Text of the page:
Get the Thanksgiving 2013 date for the U.S. and Canada calendars—plus recipes, history, and more!
- While you're here, take a peek at our list of Thanksgiving Recipes—plus, roasting tips.
- Looking to cut your time in the kitchen? Bookmark our Make-Ahead Thanksgiving recipes for later!
Thanksgiving in the United States is always celebrated on the fourth Thursday in November. In Canada, Thanksgiving is celebrated the second Monday in October.
|Year||U.S. Thanksgiving||Canadian Thanksgiving|
|2012||Thursday, November 22||Monday, October 8|
|2013||Thursday, November 28||Monday, October 14|
|2014||Thursday, November 27||Monday, October 13|
|2015||Thursday, November 26||Monday, October 12|
United States Thanksgiving
In a 1789 proclamation, President George Washington called on the people of the United States to acknowledge God for affording them "an opportunity peaceably to establish a form of government for their safety and happiness" by observing a day of thanksgiving. Devoting a day to "public thanksgiving and prayer," as Washington called it, became a yearly tradition in many communities.
Thanksgiving became a national holiday in 1863. In that year, during the Civil War, Abraham Lincoln made his Thanksgiving Day Proclamation. He asked his fellow citizens to "to set apart and observe the last Thursday of November next as a day of thanksgiving and praise . . ."
It was not until 1941 that Congress designated the fourth Thursday in November as Thanksgiving Day, thus creating a federal holiday.
However official, the idea of a special day for giving thanks was not born of presidential proclamations. Native American harvest festivals had been celebrated for centuries, and colonial services dated back to the late 16th century. Thanksgiving Day, as we know it today, began in the early 1600s when settlers in both Massachusetts and Virginia came together to give thanks for their survival, for the fertility of their fields, and for their faith. The most widely known early Thanksgiving is that of the Pilgrims in Plimoth, Massachusetts, who feasted for 3 days with the Wampanoag people in 1621.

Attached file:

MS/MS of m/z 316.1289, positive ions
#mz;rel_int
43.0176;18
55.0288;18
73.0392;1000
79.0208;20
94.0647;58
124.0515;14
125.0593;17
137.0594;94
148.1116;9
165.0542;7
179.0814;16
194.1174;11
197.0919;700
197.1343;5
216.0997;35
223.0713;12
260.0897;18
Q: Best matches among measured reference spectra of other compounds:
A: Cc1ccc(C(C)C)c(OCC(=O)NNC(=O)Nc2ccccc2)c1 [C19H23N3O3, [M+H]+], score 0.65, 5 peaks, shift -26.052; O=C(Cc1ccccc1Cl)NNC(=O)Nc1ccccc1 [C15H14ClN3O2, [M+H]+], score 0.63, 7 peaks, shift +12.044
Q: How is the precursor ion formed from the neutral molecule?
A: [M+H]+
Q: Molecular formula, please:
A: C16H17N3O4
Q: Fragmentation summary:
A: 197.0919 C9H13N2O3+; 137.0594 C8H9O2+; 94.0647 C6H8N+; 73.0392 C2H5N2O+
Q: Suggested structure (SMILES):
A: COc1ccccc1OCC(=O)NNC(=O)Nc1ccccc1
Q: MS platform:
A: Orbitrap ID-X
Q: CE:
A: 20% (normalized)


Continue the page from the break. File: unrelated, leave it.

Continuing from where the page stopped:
Turkey has become the traditional Thanksgiving fare because at one time it was a rare treat. During the 1830s, an eight- to ten-pound bird cost a day's wages. Even though turkeys are affordable today, they still remain a celebratory symbol of bounty. In fact, astronauts Neil Armstrong and Edwin Aldrin ate roast turkey in foil packets for their first meal on the Moon.
Thanksgiving Day in Canada is celebrated on the second Monday in October. The first Canadian Thanksgiving Day was observed on April 15, 1872, to celebrate the recovery of the prince of Wales (later King Edward VII) from a serious illness.
Thanksgiving Recipes and Ideas
Enjoy some of our favorite classic Thanksgiving recipes!
In need of a Thanksgiving table decoration? Try making a glove turkey!
And for some fun table talk, enjoy this turkey trivia about the all-American bird.